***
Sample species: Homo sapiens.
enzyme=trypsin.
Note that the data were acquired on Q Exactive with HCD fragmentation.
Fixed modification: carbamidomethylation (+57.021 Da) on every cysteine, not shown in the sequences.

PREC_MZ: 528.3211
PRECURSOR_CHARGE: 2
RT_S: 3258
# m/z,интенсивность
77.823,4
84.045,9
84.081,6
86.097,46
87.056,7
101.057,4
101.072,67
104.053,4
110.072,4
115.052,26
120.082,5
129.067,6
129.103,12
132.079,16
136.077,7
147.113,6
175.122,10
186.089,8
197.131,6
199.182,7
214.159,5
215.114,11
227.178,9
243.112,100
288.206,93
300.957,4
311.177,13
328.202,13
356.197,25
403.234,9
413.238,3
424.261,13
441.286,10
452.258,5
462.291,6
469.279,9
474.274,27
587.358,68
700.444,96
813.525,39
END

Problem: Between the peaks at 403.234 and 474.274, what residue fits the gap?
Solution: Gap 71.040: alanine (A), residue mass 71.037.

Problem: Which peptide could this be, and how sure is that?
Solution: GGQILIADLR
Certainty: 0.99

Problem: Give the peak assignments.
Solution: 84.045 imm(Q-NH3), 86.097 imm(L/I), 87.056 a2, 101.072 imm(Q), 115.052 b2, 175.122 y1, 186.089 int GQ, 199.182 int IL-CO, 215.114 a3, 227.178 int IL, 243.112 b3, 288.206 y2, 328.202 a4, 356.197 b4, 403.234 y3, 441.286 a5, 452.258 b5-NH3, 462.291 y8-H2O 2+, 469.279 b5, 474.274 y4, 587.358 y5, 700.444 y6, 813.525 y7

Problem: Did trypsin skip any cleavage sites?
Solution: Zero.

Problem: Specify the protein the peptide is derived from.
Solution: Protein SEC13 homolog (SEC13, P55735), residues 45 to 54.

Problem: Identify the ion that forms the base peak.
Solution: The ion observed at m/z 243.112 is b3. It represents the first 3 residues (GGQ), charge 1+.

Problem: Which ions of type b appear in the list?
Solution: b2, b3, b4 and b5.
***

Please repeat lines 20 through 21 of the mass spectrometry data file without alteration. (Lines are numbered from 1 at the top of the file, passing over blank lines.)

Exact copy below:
129.067,6
129.103,12